Two Madison police officers walked into the Northport Community Learning Center with ice cream treats in hand Monday afternoon.

Within a few minutes, they became homework helpers as the treats were put on hold for the students’ 90 minutes of asynchronous learning.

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Madison Police Officers Lu Senatus and Ruben Garcia arrive at the Northport Community Learning Center for the originally scheduled ice cream party to find the students working on school district required asynchronous lessons instead, on Monday.

MMSD announced last week Wednesday that students would need to complete 90-120 minutes of asynchronous learning every Monday after the end of the school day for the rest of the school year. That, along with a full day of asynchronous learning on Friday, May 27, would make up for the three days missed for the extended winter break.

In the few days between the announcement and Monday, the center’s staff scrambled to plan but forgot to tell the officers about the change.

“We had scheduled some officers to come in, treat them to some fun,” said Northport Community Learning Center program coordinator Karen Garcia. “So this was kind of sprung on them. We do appreciate them sticking around helping.”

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Madison Police Officer Lu Senatus helps first-grader Hafsa Noristan with an asynchronous lesson after school at the Northport Community Learning Center in Madison on Monday.

The district sought a waiver from the state Department of Public Instruction on the state’s required hours of instruction, but DPI denied that request, writing in its denial letter that the district had enough time left in the year to make up the days.

According to information posted on Facebook by School Board member Nicki Vander Meulen, grades K-5 and 9-12 will do 90 minutes each Monday while grades 6-8 require 120 minutes to reach their required hours of instruction. The district provided options and suggestions for materials for students by grade groups, with language arts and mathematics options for grades K-8.

At the high school level, options for grades 9-11 include ACT preparation and post-high school planning time. Options for seniors include financial planning, a post-high school survey, planning for after graduation and applying for scholarships.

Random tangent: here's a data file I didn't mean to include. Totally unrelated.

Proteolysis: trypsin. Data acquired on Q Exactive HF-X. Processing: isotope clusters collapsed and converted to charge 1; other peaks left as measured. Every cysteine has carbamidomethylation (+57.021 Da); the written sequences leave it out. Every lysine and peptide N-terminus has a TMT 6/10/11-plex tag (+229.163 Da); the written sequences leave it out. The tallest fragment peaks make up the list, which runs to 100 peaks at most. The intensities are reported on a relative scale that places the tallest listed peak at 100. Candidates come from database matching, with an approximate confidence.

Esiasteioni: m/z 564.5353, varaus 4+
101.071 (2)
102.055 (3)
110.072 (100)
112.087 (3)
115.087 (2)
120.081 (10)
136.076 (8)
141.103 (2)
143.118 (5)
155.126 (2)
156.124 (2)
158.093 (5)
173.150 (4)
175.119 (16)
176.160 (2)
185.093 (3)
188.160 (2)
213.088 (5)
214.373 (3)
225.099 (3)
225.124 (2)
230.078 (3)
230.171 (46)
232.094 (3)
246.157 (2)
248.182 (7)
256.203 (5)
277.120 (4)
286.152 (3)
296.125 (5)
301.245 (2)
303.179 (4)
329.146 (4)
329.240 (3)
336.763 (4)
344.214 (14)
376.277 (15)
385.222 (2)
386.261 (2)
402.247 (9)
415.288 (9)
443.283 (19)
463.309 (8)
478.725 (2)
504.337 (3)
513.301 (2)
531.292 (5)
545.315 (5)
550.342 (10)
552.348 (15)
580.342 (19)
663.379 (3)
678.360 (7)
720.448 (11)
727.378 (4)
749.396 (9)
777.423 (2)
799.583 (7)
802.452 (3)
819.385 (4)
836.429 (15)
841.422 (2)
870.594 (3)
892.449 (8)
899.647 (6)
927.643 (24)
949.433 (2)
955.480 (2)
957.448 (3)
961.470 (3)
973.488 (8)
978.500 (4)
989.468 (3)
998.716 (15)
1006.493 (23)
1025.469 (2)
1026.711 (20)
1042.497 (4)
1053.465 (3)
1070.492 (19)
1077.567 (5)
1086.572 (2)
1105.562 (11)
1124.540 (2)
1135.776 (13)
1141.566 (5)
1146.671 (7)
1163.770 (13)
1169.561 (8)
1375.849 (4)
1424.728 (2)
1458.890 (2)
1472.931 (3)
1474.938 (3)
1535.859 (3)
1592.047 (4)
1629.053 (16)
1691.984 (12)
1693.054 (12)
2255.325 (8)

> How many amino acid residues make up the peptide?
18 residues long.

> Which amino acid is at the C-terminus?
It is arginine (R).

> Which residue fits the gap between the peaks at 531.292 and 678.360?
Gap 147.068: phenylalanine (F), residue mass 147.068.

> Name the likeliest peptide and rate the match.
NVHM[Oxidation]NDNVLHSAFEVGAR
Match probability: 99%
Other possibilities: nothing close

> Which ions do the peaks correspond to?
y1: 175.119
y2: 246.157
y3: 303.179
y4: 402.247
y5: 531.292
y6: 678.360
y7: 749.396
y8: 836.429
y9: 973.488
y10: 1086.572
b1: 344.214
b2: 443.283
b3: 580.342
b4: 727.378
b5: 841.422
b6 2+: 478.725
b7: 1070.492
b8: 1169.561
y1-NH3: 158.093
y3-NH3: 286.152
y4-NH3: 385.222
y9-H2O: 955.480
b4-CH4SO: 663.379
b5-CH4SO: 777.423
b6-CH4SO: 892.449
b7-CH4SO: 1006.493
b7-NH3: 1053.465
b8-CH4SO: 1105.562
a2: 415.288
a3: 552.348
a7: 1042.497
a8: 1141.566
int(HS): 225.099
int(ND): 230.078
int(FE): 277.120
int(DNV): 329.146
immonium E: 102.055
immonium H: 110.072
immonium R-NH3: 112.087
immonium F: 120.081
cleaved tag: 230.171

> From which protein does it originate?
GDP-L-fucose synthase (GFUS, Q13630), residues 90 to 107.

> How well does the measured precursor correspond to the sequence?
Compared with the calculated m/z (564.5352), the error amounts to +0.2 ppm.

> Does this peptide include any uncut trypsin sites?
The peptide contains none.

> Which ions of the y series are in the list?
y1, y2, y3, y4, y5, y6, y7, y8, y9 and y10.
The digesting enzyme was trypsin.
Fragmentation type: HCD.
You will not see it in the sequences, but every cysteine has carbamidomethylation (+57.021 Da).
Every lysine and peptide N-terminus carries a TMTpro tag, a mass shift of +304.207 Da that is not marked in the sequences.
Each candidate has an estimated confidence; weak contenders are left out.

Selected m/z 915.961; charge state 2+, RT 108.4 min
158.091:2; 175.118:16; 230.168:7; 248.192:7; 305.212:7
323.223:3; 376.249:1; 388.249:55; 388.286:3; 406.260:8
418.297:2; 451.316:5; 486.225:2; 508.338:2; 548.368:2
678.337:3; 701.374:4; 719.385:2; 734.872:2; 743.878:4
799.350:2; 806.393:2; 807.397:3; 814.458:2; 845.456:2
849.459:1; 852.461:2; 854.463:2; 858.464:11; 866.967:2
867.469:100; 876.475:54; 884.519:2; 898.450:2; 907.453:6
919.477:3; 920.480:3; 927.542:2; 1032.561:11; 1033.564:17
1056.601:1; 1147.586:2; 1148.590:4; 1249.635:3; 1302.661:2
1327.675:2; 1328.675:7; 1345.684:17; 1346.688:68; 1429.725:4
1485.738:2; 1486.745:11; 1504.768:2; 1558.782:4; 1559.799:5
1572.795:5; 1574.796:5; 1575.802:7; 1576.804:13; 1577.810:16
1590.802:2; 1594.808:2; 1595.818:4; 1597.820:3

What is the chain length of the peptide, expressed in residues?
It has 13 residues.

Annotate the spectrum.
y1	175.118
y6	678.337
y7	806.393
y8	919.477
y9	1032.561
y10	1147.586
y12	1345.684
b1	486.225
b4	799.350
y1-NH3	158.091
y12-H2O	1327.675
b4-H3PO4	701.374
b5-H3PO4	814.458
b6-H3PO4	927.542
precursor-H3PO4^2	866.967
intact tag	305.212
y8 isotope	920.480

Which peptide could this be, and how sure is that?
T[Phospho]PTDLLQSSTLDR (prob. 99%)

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Lake View Elementary School kindergartner Yasar Noristan works on an asynchronous lesson after school at the Northport Community Learning Center.

Students at the Northport center Monday, most of whom attend Lake View Elementary School and were in earlier grades, came in with packets to work on. It was unclear how much they were supposed to finish, with some students telling the staff they had to do it all while others said they were supposed to save some for later days.

Pat Wongkit, a program director for the Northport and Packers learning centers, said communication from the district was poor after the announcement last week. Her understanding was that students would come with their Chromebooks to work on, but instead they showed up with the paper packets.

“No one called us to tell us what to expect, no email, no communication,” she said.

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Madison Police Officer Ruben Garcia helps second-grader Mustapha Toure with an asynchronous lesson after school at the Northport Community Learning Center in Madison on Monday.

She said they were lucky to have the officers Monday to help with the more than 15 kids in attendance, who repeatedly called out “Ms. Pat” or “Ms. Karen” seeking help. Other students were ready to be done after 30 minutes, asking if they could go on the computer or have iPad time, which are more normal activities at the learning center on early release Mondays.

“Because we didn’t know what to expect today, we just kind of said, ‘OK, let's see how it goes and just roll with it,’” Wongkit said.

The staff also have the experience of virtual learning, which the centers hosted for students while in-person instruction was closed earlier in the COVID-19 pandemic, to fall back on. Wongkit expects things to get better as the weeks go on and students and teachers adjust to the expectations.

“I suspect that things will get more smooth,” she said.

Vander Meulen expressed frustration with MMSD administration after the announcement last week, suggesting that they should have consulted the School Board before making the change. Despite her disappointment with the process, she said the board had to go along with the plan.

"At this point, I don't think we have a choice. I think we have to go with it because the parents have already been told," Vander Meulen said. "However, this in the future isn't okay."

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Pat Wongkit helps third grader Hamad Gojar work on an asynchronous lesson after school at the Northport Community Learning Center.

In a statement last week, Madison Teachers Inc. put the blame on DPI for the last-minute change from the district.

"DPI should understand that to us who have to actually implement this additional work, this move signals the prioritization of compliance above compassion," MTI president Michael Jones wrote.

Jones wrote that the other options available to the district in the face of the waiver denial "would have led to drastically changing school, lunch, transportation, and other schedules," leaving everyone to scramble further.

For Asma Nooristani, a second grader at Lake View who was at Northport Monday, the extra work wasn’t all that bad, though she was ready for a different activity after finishing three or four pages of it.

“I really love doing homework,” she said. “Homework is fun. You can be really smart.”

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